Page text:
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Using Spreadsheets To Teach Engineering Problem Solving: Differential And Integral Equations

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1997 Annual Conference


Milwaukee, Wisconsin

Publication Date

June 15, 1997

Start Date

June 15, 1997

End Date

June 18, 1997



Page Count


Page Numbers

2.482.1 - 2.482.10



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James P. Blanchard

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NOTE: The first page of text has been automatically extracted and included below in lieu of an abstract

Session 2520

Using Spreadsheets to Teach Engineering Problem Solving: Differential and Integral Equations

James P. Blanchard University of Wisconsin - Madison


Spreadsheets offer significant advantages for teaching numerical problem solving because of their intuitive interface. Students have little difficulty implementing algorithms in spreadsheets, allowing them to study the behavior of algorithms without having to spend significant amounts of time writing routines that implement them. This has been found to be particularly true for the solution of differential and integral equations, where Runge-Kutta and finite difference algorithms are often used. This paper describes the use of a particular spreadsheet application (Microsoft Excel 5.0) to solve a variety of equations in an undergraduate problem solving course. The advantages and disadvantages of this approach are discussed.


Numerical solutions to engineering problems have historically been carried out using procedural programming languages. This is not efficient from a pedagogical perspective because students typically must put more effort into learning the language itself than they put into solving problems. For example, the numerical solution of a boundary value problem in one dimension using finite difference techniques generally involves the creation of a system of linear equations and the conversion of that system into an equivalent matrix equation that then can be solved. Many students find this process confusing, so, for instance, a simple change such as modifying the boundary conditions often takes substantial effort to incorporate into a working solution. The difficulty here is that students become bogged down in forcing the algorithm to fit a structure required by the procedural language, rather than implementing the change in a more natural way. Modern computational tools can alleviate this difficulty, easing the programming effort required and allowing students to spend more time focusing on the performance of the algorithms and on the behavior of the resulting solutions. Students are able to implement algorithms in a more convenient format, removing some of the steps typically required in reaching a solution and thus allowing more effort to be spent comparing various algorithms and studying the behaviors of the equations themselves.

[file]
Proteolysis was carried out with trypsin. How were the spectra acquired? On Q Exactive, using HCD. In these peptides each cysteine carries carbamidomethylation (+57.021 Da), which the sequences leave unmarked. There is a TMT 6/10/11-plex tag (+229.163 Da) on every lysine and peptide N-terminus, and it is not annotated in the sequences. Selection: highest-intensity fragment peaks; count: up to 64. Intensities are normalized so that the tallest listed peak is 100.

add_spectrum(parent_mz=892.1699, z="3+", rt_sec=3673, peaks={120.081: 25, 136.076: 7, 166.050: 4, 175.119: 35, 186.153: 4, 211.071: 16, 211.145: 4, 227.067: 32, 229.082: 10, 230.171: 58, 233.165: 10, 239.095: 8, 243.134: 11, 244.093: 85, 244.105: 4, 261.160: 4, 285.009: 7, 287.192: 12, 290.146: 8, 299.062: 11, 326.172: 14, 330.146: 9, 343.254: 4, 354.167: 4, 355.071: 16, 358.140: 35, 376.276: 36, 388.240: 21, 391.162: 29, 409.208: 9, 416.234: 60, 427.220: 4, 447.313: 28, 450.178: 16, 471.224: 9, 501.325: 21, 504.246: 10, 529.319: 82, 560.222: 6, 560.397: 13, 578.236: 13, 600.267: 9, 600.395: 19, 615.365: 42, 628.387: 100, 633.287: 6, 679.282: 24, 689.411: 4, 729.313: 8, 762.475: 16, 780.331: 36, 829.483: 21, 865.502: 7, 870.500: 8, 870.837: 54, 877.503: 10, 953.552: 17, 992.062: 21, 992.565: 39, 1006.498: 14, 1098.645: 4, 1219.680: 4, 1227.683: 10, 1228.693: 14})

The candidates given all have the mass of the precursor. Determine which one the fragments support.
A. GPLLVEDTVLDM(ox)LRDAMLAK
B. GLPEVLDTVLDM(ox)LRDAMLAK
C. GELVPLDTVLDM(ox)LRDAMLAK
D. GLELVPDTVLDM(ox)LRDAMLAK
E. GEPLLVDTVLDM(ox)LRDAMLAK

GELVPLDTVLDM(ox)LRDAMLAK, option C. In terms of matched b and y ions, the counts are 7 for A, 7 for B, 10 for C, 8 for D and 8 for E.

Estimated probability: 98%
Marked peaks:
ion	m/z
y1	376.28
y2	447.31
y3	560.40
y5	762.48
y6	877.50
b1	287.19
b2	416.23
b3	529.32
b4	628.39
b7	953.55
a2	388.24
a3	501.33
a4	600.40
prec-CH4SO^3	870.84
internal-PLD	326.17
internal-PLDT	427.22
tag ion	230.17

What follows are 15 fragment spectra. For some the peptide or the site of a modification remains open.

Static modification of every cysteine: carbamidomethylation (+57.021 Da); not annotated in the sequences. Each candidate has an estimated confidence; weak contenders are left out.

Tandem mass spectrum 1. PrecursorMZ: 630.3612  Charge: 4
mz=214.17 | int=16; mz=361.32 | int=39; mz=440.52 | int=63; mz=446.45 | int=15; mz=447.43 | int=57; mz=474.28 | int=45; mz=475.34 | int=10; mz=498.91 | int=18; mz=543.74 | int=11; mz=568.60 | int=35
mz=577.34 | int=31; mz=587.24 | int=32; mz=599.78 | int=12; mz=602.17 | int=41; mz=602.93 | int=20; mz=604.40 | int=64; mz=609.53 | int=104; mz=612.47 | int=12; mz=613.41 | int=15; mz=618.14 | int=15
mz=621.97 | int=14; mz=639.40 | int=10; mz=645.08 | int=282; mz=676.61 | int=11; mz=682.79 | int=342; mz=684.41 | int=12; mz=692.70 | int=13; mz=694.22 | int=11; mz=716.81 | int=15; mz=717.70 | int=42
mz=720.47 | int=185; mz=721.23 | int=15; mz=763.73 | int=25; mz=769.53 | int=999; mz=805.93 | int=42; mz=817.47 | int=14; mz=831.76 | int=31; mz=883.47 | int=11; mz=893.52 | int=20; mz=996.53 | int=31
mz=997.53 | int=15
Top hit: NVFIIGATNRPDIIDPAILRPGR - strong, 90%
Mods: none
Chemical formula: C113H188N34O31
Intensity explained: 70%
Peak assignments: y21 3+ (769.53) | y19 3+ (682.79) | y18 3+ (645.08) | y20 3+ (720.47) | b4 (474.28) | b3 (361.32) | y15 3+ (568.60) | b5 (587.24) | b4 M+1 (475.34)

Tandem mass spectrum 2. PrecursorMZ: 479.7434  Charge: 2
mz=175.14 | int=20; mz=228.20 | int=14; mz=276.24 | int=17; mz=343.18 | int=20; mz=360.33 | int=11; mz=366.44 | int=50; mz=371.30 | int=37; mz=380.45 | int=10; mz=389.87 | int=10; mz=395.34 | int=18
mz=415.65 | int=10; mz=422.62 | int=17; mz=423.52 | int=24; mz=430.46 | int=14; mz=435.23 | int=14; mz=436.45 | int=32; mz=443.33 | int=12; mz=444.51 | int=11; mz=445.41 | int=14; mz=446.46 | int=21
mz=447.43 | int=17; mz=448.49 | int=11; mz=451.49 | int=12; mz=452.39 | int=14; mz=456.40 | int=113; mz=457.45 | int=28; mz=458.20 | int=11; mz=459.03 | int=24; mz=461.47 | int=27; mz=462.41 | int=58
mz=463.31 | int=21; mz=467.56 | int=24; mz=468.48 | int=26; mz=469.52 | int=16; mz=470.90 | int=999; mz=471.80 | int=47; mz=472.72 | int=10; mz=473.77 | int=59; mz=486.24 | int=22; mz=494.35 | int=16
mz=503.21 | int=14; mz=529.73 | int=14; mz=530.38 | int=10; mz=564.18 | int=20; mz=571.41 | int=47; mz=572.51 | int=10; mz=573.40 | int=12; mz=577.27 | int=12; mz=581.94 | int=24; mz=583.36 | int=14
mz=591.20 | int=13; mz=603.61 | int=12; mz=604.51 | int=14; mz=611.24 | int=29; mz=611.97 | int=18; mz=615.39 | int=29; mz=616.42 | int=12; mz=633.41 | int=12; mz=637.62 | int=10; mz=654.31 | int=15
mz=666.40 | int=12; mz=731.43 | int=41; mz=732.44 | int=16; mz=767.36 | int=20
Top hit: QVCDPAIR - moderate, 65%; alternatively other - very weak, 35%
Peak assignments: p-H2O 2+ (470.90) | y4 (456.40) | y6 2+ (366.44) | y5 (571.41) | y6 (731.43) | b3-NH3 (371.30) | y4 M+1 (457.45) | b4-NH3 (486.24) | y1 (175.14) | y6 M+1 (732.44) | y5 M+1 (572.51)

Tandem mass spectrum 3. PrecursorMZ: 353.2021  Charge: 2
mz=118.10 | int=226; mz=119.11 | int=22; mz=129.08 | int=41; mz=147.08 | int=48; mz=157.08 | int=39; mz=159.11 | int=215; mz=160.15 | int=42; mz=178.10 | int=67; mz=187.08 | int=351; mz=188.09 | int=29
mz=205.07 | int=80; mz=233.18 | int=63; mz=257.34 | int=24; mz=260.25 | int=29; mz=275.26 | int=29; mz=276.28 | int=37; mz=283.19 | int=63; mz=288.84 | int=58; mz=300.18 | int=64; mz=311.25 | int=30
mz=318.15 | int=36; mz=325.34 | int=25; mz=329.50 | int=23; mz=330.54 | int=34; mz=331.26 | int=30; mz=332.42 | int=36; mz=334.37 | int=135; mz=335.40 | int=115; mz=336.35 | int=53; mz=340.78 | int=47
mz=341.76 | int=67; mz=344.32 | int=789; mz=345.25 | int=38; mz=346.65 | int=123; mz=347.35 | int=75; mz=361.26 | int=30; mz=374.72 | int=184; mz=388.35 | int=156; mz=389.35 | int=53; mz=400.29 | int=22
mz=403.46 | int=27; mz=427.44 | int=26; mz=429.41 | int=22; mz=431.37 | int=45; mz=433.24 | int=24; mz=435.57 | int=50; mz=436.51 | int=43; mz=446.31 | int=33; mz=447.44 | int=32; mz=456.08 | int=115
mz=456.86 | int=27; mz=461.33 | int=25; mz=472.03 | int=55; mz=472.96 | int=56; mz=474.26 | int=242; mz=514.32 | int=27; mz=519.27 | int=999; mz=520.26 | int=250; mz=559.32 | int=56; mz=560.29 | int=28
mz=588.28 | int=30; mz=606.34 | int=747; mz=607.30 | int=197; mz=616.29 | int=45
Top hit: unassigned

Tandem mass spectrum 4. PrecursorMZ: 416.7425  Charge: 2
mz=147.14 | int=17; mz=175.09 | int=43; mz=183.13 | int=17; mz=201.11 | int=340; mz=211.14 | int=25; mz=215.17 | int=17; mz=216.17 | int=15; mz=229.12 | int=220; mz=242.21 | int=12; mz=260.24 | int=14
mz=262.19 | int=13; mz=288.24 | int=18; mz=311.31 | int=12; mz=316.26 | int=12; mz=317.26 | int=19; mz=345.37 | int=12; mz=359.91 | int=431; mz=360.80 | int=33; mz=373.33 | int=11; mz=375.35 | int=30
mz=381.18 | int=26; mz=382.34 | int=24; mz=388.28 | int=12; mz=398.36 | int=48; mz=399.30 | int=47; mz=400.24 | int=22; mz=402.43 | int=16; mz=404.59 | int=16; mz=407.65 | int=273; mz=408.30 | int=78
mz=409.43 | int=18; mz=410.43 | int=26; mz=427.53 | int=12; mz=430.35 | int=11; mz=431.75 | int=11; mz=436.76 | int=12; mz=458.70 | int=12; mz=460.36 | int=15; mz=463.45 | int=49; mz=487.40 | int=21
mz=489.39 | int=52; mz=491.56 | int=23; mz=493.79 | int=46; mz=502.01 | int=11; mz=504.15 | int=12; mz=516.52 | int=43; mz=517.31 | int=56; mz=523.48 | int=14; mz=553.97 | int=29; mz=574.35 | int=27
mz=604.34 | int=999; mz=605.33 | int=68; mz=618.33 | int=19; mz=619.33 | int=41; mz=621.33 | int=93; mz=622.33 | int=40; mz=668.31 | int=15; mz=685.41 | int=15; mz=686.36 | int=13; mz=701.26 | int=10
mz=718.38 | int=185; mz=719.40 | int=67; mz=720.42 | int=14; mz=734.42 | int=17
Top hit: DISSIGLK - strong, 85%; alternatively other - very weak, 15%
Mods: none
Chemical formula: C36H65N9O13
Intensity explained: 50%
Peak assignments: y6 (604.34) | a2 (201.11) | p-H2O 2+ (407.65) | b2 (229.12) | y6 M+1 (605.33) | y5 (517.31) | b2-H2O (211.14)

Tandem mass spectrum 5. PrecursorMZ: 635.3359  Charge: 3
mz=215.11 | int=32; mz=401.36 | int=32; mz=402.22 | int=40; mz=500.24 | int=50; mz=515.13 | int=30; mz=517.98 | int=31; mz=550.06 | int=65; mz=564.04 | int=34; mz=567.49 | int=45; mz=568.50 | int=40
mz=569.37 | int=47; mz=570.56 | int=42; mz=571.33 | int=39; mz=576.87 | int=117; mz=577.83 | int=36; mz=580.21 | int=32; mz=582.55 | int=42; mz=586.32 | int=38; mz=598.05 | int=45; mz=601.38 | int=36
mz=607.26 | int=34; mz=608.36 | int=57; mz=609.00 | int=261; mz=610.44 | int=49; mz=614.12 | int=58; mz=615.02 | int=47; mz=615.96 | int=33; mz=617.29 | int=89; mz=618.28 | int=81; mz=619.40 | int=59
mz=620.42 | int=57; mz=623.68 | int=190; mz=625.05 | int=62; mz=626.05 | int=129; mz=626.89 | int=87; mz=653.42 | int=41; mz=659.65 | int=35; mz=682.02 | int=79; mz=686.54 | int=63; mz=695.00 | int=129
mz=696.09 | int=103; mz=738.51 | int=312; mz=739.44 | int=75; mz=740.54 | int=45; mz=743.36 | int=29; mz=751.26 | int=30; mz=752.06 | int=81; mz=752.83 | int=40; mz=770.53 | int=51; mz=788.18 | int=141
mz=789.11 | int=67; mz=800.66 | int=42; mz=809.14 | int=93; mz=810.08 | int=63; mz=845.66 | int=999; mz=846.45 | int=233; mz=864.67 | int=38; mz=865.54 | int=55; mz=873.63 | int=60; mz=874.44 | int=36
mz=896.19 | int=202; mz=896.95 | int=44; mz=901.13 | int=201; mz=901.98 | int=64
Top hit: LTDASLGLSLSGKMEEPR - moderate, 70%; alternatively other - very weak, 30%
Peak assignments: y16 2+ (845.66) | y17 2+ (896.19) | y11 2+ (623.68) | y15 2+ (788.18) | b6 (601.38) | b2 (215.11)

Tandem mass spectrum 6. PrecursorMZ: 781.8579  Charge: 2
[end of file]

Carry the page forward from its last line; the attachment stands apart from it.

One example of a tool with which equations are easily solved is the spreadsheet, which is particularly well-suited to the numerical solution of both differential and integral equations. In this paper, Microsoft Excel 5.0 is used to solve a series of problems, including 1-D initial value problems (Runge-Kutta methods), 1-D boundary value

Blanchard, J. P. (1997, June), Using Spreadsheets To Teach Engineering Problem Solving: Differential And Integral Equations Paper presented at 1997 Annual Conference, Milwaukee, Wisconsin. 10.18260/1-2--6885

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